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Last Updated: Saturday, 18 September, 2004, 13:01 GMT 14:01 UK
Ads cause tax credit confusion
By Paul Lewis
BBC Radio 4's Money Box

Family in living room
Money Box has been contacted by a number of confused families
An Inland Revenue advertising campaign has been causing confusion for people who receive tax credits.

The Inland Revenue adverts claim that if anyone misses the 30 September renewal deadline, their money will stop.

Tax credit forms are being sent to all the six million people who get child tax credit or working tax credit.

But two million of them need not return anything. And although the documents do say that, the advert does not.

I rang the local tax office and they held a straw poll and they concluded they were not very sure either
Tom, tax credit recipient
Tom from Ayrshire contacted the BBC's Money Box programme with his confusion. He explained:

"The form was sent to me originally; and it said if your circumstances remain unchanged, do not bother to send the form back.

"Then I saw the ads on TV which quite plainly said if you do not send the form back your payments will stop."

Different answers

The advertisements, running on TV, radio and in newspapers, say: "If you still have not returned your tax credit renewals form you must do so by the 30 September or your payments will stop."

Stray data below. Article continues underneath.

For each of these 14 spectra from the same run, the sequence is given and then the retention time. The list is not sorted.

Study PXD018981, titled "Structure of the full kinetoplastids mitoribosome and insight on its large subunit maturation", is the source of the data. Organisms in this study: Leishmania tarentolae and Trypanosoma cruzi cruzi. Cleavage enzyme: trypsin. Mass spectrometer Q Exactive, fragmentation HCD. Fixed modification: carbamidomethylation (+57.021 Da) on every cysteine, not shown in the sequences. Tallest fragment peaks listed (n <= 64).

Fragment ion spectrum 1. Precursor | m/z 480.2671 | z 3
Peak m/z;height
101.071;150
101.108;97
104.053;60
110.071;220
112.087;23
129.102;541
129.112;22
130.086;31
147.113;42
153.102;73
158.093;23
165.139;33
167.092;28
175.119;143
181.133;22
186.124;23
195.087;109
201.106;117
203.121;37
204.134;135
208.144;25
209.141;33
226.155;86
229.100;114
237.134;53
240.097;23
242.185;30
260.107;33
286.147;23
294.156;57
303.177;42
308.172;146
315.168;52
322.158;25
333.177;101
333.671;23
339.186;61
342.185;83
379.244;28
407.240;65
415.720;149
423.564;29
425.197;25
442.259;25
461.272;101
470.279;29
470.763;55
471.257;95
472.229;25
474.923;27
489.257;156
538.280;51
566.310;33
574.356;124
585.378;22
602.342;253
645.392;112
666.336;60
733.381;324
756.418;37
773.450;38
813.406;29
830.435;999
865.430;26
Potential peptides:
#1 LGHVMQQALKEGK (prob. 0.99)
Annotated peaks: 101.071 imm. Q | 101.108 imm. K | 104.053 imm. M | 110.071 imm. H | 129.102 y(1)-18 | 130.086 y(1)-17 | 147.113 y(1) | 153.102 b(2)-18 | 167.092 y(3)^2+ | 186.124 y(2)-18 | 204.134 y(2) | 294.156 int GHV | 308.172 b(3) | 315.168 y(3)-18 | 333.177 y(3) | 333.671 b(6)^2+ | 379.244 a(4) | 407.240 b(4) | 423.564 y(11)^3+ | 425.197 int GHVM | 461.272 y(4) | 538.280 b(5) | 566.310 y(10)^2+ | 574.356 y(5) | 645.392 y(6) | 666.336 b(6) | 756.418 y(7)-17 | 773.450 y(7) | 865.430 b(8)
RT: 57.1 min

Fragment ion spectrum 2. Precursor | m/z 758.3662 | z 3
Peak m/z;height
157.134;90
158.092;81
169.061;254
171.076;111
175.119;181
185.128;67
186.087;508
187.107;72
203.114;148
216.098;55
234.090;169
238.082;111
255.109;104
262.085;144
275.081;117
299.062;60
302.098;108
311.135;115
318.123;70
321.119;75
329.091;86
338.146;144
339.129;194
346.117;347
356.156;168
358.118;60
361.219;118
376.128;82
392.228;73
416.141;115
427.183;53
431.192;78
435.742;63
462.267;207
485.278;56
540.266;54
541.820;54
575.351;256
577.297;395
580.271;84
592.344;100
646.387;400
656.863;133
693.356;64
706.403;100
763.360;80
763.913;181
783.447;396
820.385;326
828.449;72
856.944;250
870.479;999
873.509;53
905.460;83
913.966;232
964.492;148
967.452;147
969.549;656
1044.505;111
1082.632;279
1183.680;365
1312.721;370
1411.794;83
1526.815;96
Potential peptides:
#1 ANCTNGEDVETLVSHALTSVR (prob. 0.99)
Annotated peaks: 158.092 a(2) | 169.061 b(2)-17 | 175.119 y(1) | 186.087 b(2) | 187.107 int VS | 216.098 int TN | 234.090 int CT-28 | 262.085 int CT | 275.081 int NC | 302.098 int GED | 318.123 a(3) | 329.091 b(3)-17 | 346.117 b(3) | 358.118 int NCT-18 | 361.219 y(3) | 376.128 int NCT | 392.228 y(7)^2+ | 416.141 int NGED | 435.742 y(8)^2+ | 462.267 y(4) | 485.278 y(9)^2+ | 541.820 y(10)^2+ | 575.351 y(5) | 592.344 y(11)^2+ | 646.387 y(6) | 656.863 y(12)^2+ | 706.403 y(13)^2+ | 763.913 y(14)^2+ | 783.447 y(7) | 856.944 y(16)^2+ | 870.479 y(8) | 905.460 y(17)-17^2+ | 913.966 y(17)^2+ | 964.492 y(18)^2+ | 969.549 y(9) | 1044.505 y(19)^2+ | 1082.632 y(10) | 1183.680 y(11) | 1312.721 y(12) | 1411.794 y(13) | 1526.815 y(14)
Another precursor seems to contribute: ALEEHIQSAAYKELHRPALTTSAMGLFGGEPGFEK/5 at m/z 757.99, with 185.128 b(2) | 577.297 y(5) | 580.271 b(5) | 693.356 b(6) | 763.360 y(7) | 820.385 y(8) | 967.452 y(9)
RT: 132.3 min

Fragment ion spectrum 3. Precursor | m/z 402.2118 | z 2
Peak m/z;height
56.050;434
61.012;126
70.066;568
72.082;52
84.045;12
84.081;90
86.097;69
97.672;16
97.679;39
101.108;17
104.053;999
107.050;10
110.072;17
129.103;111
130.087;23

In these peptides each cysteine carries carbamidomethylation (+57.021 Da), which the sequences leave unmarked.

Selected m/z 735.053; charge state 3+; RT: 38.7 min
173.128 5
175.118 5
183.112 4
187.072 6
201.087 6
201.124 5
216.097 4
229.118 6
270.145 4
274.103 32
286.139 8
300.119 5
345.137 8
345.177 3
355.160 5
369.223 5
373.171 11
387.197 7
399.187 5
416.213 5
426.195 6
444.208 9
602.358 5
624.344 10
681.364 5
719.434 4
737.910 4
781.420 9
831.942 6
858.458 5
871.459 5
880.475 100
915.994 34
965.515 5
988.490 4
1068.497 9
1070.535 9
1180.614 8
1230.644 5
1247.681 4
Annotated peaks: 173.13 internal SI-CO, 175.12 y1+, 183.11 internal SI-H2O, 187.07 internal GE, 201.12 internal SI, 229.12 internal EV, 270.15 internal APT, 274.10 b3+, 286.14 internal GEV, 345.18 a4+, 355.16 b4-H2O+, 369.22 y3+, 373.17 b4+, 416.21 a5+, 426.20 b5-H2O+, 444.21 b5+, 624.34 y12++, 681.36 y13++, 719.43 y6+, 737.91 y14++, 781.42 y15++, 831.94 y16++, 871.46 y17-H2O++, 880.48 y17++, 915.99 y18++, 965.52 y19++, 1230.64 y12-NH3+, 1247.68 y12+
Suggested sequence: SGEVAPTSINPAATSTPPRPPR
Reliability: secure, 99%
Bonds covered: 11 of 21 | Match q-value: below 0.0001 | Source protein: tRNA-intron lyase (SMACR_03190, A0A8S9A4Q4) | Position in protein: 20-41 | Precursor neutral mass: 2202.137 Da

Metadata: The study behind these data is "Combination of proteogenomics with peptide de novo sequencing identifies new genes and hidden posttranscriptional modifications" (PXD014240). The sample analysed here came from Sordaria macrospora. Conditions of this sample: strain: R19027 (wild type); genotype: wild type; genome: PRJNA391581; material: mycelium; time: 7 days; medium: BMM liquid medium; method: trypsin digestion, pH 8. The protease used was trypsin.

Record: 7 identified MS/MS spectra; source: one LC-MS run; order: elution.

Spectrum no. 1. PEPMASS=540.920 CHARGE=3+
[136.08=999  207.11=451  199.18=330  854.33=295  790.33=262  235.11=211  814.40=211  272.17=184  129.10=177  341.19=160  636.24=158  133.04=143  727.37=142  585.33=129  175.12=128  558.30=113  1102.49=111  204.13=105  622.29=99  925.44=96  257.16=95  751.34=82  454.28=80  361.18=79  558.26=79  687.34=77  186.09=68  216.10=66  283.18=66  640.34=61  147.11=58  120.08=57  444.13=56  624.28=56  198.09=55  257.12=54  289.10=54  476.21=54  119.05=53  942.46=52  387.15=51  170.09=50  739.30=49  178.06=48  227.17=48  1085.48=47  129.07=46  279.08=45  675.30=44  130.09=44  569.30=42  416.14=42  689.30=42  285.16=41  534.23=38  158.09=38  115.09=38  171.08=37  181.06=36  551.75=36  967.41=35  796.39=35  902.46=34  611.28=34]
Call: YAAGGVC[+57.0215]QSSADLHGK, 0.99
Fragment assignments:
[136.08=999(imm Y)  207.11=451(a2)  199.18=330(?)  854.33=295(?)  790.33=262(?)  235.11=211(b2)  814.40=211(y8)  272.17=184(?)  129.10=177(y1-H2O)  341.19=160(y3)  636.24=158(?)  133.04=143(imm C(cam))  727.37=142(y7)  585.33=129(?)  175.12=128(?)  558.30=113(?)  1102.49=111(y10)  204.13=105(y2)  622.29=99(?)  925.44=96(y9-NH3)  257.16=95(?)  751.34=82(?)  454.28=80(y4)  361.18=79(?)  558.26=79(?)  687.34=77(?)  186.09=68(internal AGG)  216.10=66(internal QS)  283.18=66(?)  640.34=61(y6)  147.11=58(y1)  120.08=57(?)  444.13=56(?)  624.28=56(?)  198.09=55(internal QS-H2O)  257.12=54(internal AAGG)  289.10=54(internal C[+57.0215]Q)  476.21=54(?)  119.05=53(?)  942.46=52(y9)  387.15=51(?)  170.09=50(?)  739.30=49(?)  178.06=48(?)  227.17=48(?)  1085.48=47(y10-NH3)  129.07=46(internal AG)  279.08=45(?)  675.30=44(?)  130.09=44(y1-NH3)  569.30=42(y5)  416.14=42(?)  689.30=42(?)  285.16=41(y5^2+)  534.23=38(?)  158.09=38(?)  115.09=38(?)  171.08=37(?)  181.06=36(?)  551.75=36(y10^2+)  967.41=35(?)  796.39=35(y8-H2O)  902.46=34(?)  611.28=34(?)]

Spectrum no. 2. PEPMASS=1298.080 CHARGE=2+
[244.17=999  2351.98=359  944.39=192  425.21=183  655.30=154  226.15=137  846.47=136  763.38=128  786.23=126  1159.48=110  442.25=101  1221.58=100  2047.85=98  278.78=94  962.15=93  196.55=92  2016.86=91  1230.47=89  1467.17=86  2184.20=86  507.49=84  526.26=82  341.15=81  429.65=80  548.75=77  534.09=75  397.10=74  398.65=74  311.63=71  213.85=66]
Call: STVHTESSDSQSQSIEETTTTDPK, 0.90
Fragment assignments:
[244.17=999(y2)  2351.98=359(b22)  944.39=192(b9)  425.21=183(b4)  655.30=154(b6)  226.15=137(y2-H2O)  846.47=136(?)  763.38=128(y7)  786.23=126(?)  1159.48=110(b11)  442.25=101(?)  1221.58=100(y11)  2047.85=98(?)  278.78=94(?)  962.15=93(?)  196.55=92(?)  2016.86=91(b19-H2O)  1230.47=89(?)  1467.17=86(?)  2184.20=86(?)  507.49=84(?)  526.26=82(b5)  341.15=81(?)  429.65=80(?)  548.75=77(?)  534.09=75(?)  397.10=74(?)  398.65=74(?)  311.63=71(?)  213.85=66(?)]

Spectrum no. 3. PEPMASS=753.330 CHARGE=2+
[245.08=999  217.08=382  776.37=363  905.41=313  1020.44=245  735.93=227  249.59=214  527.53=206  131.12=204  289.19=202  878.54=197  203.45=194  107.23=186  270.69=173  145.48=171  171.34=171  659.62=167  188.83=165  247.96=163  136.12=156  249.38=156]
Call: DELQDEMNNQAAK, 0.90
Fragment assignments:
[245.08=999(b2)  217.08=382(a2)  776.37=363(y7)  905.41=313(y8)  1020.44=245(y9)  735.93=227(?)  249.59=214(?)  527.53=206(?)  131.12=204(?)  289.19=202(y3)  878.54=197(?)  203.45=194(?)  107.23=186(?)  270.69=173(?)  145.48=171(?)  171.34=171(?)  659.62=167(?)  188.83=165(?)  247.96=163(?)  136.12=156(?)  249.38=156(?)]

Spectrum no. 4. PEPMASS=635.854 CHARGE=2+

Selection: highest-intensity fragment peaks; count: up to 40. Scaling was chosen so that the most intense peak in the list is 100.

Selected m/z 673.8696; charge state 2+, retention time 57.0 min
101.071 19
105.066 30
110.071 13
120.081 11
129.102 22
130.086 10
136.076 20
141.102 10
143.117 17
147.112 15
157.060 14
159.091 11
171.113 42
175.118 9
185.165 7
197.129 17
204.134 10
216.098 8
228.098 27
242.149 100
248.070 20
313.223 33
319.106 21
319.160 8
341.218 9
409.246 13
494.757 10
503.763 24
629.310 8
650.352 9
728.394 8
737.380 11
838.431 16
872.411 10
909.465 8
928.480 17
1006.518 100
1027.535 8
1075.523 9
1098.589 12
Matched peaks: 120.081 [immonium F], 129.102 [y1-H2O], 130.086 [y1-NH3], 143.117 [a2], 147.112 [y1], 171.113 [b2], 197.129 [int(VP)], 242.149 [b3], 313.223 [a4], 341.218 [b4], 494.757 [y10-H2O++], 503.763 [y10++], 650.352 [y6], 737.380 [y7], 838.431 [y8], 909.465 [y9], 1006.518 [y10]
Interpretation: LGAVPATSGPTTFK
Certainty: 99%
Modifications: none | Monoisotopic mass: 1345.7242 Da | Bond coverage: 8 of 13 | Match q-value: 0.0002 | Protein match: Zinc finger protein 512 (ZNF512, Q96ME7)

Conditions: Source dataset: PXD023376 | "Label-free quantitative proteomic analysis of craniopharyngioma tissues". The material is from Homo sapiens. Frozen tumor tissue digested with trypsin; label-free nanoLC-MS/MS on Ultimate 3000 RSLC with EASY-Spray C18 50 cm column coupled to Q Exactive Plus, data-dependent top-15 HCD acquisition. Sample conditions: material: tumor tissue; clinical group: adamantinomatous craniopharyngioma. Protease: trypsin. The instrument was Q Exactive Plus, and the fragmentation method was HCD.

Tom told the programme: "I was in a quandary what to do. I rang the local tax office and they held a straw poll and they concluded they were not very sure either."

So he rang the tax credits helpline and spoke to four people, who gave him three different answers.

"I felt confused," Tom said.

Accountant and tax credit expert Jane Moore of the Tax Faculty told BBC Radio 4's Money Box programme who did have to send the form back:

"If you just get the basic level of family tax credit, that is 545 a year, you will have had an annual review form.

"But on page one it should say, 'if your income and circumstances have not changed you do not have to do anything'.

"That is because it does not matter too much how your income has changed so you do not have to send a form back."


However, Ms Moore warned that other people whose documents did say the form had to be returned must do so by 30 September or they could lose money.

If anyone is unsure of what they need to do, they should contact our helpline
Revenue spokesperson
"What is happening is that the Inland Revenue is trying to do two things. One is to finalise tax credits for last year; and the other is to correctly calculate what you are due in 2004."

A spokesman for the Inland Revenue told the BBC that four million people had to send the form back, and added:

"The adverts state that if you need to return your tax credits renewals form please do so.

"We have provided claimants with literature explaining this, including the step-by-step guides enclosed with the renewals packs.

"If anyone is unsure of what they need to do, they should contact our helpline."

The helplines are: 0845 300 3900 (textphone 0845 300 3909 ), or in Northern Ireland 0845 603 2000 (textphone 0845 607 6078)

They are open from 0800 BST to 2200 BST, Monday to Friday, and 1000 BST - 1800 BST on Saturday and Sunday.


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